We tried. We went all in and registered for the pillows and bags and pads and creams. We got a pump from our insurance company and we spent $$$ on a lactation consultant both before and after M’s arrival.

And you know what? It just didn’t work out.

It took me a week to make that decisions and I struggled HARD for those 7 days (and I wrote about it), but once the decision was made I never looked back.

C O – S L E E P I N G
According to the internet, co-sleeping and bed-sharing are different. Regardless, I mean sleeping in the same room.

We started M in the bassinet in our bedroom for her first 3 weeks. During week four we put her in her crib to start, then brought her into our room after her first middle-of-the-night bottle. Then we did it after the second feeding. Eventually she just stayed in her crib all night.

We HATED sharing a room. Every time M made a noise I woke up. I laid there terrified that K or the dogs would make a noise and wake M. We had to keep our room warmer than we typically would’ve. And truly, I just needed “my space” back in some part of my life. So we kicked her out.

Listen… we have a video monitor, I check her often, and we’ve done all the other steps to reduce SIDS. I am a paranoid momma and I wouldn’t put my child at risk. Also… from the start she slept (and sleeps) SO DAMN WELL on her own in her room. We’ve noticed she’s got a slight independent flare to her (holla ‘atcha girl!) and she does very well by herself.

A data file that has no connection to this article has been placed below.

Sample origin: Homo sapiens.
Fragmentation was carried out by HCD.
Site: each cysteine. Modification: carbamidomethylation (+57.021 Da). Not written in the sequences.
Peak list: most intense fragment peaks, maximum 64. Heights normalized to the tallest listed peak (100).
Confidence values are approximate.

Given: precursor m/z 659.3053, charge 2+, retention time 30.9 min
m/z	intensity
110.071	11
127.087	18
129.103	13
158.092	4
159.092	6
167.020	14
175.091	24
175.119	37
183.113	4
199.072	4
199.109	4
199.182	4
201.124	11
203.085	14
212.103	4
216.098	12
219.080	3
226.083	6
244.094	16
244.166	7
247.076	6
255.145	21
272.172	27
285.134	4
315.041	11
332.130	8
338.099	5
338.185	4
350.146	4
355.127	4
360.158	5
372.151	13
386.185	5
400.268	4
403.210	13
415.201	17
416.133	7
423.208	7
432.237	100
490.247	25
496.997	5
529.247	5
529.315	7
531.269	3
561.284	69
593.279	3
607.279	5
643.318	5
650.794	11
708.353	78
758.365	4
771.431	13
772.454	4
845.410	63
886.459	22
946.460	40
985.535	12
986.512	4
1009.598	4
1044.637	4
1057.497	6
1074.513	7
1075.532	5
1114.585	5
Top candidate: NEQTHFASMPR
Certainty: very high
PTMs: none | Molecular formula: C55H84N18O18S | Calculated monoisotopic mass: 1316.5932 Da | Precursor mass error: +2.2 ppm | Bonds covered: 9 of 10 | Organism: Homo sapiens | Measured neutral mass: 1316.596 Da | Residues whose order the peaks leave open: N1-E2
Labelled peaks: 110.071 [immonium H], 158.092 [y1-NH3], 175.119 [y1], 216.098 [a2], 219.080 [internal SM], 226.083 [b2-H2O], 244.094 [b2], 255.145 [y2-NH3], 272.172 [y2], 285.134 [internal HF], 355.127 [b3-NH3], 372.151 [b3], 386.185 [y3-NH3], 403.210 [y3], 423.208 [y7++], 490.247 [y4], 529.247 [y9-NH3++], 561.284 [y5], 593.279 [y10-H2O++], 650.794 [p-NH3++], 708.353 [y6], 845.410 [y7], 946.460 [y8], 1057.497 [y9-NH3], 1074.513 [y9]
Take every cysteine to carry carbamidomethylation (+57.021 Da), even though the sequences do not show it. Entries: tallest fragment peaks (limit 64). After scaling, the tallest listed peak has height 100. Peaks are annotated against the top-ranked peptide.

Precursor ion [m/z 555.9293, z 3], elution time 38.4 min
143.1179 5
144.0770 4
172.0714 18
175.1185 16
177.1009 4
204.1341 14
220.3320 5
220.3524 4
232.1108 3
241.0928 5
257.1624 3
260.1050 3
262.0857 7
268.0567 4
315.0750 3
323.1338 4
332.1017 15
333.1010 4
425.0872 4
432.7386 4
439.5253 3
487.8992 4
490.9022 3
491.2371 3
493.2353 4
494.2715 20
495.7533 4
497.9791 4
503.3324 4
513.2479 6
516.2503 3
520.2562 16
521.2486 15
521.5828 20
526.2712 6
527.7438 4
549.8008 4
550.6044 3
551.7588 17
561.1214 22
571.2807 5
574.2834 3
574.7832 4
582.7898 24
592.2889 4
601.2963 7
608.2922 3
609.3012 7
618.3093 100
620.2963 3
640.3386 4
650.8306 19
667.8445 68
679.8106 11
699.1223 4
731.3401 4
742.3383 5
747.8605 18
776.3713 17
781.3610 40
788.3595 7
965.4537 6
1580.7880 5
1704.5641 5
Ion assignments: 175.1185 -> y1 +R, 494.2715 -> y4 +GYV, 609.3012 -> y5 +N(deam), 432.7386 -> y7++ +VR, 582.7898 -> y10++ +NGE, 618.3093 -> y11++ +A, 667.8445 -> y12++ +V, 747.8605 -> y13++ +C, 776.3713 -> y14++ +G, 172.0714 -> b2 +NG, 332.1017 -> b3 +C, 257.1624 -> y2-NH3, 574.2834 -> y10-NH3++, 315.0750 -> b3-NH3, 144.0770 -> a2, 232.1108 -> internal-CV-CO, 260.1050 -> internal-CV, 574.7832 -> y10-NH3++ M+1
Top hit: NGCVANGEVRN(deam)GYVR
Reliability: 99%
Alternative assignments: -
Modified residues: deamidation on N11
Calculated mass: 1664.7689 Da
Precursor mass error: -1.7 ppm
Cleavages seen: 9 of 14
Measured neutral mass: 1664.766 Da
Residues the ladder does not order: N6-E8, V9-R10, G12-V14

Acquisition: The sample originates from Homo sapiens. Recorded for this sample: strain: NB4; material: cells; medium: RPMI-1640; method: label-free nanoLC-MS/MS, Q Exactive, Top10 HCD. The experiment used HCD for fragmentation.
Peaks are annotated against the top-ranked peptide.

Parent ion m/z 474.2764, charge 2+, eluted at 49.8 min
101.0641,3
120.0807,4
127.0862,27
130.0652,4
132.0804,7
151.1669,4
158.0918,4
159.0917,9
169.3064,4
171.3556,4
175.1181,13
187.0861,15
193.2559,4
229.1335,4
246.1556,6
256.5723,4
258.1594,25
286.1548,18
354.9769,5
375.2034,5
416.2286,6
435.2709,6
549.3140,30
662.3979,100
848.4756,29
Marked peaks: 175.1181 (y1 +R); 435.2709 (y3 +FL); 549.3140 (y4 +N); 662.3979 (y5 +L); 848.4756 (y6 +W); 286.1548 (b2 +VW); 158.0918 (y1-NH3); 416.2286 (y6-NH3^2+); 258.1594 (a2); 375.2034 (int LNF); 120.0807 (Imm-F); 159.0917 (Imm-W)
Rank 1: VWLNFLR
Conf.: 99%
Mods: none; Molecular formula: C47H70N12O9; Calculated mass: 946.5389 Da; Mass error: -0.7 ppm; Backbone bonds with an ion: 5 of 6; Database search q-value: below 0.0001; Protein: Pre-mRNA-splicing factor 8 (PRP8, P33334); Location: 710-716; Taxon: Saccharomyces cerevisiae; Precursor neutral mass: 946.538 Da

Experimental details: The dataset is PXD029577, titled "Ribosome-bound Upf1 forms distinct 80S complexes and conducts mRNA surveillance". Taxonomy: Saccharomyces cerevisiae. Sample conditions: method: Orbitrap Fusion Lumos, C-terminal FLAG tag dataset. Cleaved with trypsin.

D A Y C A R E
Once I headed back to work we thought M would spend half her time with family and half her time at daycare. Two things derailed this plan. First of all, we have almost NO daycares around us… and the ones that do exist have 3 out of 5 stars. I wouldn’t send the dogs to a daycare with that rating.
Also, turns out I am TERRIFIED of M getting RSV or Hand Foot & Mouth Disease soooo….. sticking her in a room with a bunch of other children is a hard no from me right now. I’m fine with parks and family and all that, but I know people send their sick kids to daycare and I’m not all about that. She’ll learn to share and socialize some other way for now.

*(I am very grateful that I have the privilege to make this call- our family is AWESOME for keeping M during my work days.)

N O   S C R E E N T I M E
Hahahahahahahahahaha. I’ll just go ahead and see myself out.

M loves Mickey & The Roadsters, Puppy Dog Pals, & Sesame Street. She typically only gets an hour or less of TV when we’re home, but I imagine that will change over time, too.

I’m going to go out on a limb and say this will not affect her likelihood of graduating high school. I think we’re safe.


Parenting is effing hard. When things don’t work out, don’t beat yourself up- spend that valuable time with your kid(s) and find an alternative.

Fortunately, we’ve had some things work out beautifully. M is on a pretty decent (sleep) schedule. We’ve had much success with cloth diapers. We’re about to start baby led weaning & I can tell M is excited about food.

I struggled with quitting breastfeeding and I cried the first few nights M wasn’t in our room… but things pan out how they’re supposed to and you’ve got to go with the flow sometimes. I’m proud of us for the things we’ve stuck to- those decisions have shaped our parenting journey.